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This Sunday's Programme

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26th Sunday C

Sunday 25th September 2022

The Gospel Paraphrased

There are many fine translations of the Gospels readily available. This paraphrase is not meant to replace them. Rather the intention here is to offer a more contemporary rendering so that you can imaginatively translate the Gospel in your own situation.

This Sunday's Gospel Paraphrased

Lk 16: 19-31

The Pharisees, who loved money, heard Jesus’ warnings on money and ridiculed him. He then told them this parable.

‘There was a certain rich man, who was clothed in the finest wardrobe. Each day, he feasted sumptuously. Then there was a certain beggar, Lazarus by name, who lay at his gate so destitute that he was covered in sores. And how he yearned to feed on the scraps that fell from the rich man’s table. And what is worse, the dogs even came and licked his sores.

‘As it happened, the beggar died and was carried by angels into the embrace of Abraham. The rich man also died and was buried. Then, in hell, tormented, he raised his eyes and there, a long way off, was Abraham and, in his embrace, was Lazarus! So he cried out, “Father Abraham, have pity on me, and send Lazarus to dip the tip of his finger in water and cool my tongue. I am tormented in these flames.” But Abraham said, “My son, recall how in your life you were showered with good things, while Lazarus had nothing but bad things. But now he is comforted and you are tormented. And anyway, there is a chasm fixed between us, which even if one wanted to cross, one could not: neither from your side to ours nor from our side to yours.” “Well,” said the rich man, “send him to my father’s house. I have five brothers and he could warn them lest they also end up in this place of torment.” Abraham said to him, “They have Moses and the prophets. Let them listen to them.” And he replied, “Oh, no, Father Abraham. If someone should come back from the dead, then they will certainly change their minds and ways of acting.” Abraham said, “If they don’t listen to Moses and the prophets, they won’t listen even if a person should return from the dead.”’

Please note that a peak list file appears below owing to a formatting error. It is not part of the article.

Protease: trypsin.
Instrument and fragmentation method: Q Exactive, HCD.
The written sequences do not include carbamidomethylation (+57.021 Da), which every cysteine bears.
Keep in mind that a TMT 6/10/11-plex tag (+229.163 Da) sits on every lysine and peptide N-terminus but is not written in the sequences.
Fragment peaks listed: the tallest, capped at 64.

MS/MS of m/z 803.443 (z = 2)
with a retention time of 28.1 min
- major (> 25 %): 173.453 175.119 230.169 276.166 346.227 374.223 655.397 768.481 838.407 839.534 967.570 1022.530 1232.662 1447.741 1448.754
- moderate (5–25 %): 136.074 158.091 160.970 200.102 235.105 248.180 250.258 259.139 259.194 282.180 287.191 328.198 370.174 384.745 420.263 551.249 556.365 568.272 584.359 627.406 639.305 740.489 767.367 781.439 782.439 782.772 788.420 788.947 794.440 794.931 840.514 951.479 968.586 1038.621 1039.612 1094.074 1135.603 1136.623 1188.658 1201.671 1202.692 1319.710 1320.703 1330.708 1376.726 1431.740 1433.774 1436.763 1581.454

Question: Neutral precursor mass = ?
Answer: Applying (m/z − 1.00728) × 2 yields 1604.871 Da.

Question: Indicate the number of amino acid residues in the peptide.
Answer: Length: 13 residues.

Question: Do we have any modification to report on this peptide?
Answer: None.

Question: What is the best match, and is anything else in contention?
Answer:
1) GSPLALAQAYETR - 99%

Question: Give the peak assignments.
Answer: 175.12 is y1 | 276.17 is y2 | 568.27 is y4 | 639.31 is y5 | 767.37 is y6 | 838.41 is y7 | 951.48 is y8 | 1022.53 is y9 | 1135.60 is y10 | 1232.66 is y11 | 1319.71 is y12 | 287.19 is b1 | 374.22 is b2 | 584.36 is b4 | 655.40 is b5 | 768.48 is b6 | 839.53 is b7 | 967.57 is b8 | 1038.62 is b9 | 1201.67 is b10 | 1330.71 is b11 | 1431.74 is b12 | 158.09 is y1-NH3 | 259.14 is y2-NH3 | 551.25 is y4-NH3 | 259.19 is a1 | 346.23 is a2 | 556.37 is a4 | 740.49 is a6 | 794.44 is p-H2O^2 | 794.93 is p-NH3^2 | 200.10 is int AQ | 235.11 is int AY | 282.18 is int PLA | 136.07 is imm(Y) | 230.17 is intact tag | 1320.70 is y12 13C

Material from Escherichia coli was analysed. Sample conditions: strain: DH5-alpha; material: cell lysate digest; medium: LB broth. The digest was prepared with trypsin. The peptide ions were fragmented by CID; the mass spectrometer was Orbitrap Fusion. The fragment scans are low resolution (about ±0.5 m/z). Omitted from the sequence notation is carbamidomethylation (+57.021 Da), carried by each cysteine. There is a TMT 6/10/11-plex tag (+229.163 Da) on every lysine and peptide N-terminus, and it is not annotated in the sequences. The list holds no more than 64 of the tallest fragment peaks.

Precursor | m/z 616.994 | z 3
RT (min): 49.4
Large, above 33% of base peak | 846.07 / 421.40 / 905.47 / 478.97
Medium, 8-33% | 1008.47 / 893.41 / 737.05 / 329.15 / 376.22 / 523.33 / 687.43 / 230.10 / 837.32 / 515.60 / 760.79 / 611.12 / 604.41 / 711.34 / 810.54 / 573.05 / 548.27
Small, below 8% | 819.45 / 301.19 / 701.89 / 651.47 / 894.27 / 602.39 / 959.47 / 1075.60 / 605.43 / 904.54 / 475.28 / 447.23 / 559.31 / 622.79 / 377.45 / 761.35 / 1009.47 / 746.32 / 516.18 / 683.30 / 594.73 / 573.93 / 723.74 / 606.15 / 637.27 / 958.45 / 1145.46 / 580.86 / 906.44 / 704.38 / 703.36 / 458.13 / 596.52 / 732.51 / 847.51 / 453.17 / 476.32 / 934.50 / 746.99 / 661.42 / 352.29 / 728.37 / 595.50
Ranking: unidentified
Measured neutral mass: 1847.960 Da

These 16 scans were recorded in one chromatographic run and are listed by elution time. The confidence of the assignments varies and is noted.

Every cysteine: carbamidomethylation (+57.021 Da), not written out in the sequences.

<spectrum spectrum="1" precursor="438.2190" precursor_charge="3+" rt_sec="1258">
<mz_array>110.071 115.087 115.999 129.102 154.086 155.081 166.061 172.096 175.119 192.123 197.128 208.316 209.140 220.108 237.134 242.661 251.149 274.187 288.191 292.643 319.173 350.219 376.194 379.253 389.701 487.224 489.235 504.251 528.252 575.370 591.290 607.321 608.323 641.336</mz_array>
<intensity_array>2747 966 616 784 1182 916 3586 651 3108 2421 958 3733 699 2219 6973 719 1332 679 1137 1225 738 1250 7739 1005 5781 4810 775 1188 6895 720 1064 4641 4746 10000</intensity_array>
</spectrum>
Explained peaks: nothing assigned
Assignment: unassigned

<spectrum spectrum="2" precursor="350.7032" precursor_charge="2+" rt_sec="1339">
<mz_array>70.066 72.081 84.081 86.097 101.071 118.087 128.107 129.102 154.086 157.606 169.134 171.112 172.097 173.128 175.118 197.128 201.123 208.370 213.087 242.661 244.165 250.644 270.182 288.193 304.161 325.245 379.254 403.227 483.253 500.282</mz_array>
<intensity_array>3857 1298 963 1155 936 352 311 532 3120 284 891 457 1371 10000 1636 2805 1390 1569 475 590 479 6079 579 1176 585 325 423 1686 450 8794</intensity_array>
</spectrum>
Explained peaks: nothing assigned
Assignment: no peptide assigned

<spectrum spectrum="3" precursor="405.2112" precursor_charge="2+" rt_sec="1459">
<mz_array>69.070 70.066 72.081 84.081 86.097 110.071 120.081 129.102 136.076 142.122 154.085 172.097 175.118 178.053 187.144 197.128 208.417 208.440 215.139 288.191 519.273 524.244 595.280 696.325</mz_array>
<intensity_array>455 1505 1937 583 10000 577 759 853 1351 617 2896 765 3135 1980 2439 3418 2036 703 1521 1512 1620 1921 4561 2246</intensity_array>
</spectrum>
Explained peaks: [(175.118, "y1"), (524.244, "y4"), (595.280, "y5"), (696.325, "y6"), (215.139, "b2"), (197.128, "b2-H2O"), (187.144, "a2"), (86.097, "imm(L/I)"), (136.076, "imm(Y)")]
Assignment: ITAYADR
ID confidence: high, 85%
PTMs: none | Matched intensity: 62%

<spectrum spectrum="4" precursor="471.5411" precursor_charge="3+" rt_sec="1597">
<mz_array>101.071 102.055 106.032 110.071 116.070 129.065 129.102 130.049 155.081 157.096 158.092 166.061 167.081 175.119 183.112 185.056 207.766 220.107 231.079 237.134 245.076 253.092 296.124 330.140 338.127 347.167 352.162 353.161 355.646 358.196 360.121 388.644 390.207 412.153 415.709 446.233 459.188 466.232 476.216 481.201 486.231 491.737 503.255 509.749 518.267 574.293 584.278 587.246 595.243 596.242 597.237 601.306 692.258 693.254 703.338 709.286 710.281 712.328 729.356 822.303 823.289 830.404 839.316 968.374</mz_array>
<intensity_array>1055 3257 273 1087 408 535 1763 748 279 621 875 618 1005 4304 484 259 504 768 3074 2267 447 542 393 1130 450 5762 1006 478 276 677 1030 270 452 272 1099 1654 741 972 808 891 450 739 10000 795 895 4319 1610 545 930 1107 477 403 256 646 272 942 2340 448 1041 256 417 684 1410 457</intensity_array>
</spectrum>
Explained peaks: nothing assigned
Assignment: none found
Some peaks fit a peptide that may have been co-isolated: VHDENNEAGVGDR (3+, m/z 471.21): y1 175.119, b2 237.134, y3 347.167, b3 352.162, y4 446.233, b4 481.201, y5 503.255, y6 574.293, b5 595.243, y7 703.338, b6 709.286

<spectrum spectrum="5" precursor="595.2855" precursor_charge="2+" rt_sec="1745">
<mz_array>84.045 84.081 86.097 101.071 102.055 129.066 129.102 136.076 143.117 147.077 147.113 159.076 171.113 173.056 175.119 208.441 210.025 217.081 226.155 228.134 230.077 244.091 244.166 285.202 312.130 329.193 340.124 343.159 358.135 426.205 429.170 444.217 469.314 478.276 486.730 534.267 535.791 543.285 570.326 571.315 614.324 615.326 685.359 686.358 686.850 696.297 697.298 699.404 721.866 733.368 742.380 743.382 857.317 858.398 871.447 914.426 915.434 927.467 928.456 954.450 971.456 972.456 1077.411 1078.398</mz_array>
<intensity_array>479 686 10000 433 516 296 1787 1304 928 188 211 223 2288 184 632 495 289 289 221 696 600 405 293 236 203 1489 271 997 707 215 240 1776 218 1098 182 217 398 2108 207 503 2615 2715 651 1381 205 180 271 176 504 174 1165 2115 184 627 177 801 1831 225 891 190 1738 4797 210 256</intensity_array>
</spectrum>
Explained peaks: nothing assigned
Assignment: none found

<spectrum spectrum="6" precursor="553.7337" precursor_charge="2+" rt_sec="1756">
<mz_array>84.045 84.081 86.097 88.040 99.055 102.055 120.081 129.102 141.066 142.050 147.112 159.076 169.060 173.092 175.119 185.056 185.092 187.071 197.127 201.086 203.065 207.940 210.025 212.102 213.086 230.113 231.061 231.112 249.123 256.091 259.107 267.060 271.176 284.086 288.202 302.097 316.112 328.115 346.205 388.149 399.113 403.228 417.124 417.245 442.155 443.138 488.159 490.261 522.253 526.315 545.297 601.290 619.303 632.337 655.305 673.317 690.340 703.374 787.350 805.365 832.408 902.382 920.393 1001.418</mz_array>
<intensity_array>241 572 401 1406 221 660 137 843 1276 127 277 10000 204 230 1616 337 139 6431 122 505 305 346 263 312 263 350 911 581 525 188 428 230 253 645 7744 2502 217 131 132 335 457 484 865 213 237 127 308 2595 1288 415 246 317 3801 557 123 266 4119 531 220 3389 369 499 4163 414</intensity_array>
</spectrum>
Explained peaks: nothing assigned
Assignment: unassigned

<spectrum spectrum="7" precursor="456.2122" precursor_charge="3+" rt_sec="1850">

Psalm

The Psalms are the ancient prayers of the Jewish people, here paraphrased into contemporary language.

This Sunday's Psalm

Ps 145:6-10

God is the one who always keeps faith,
who is close when we are overwhelmed.
God feeds those who hunger,
frees those held captive.

God opens the eyes of the blind,
lifts the broken-hearted,
protects the asylum-seeker,
embraces the weak and marginalised.

God loves the just
but upsets the plans of the wicked.
God’s love presides at all times,
our God, from age to age.

Prayers

Words cannot contain our desire for God but they help direct our minds and hearts towards God's love and express our needs.

This Sunday's Prayer

Loving God, you know how blind I can be to the needs of those around me. Send me your Spirit to open my eyes to see who is in need of my care, my mind to understand how to respond and my heart that I may show to them the love of Jesus your Son. I ask this in his name, confident that you will hear me.

The Commentaries Summarised

As a Church we are in a web of wisdom that comes to us both from tradition and contemporary writers. This section offers a summary of some commentaries on the Gospel. Also below is a list of the books and articles that have been consulted in compiling this Sunday's "Pray As You Can" and which could be used for further reading.

This Sunday's Commentary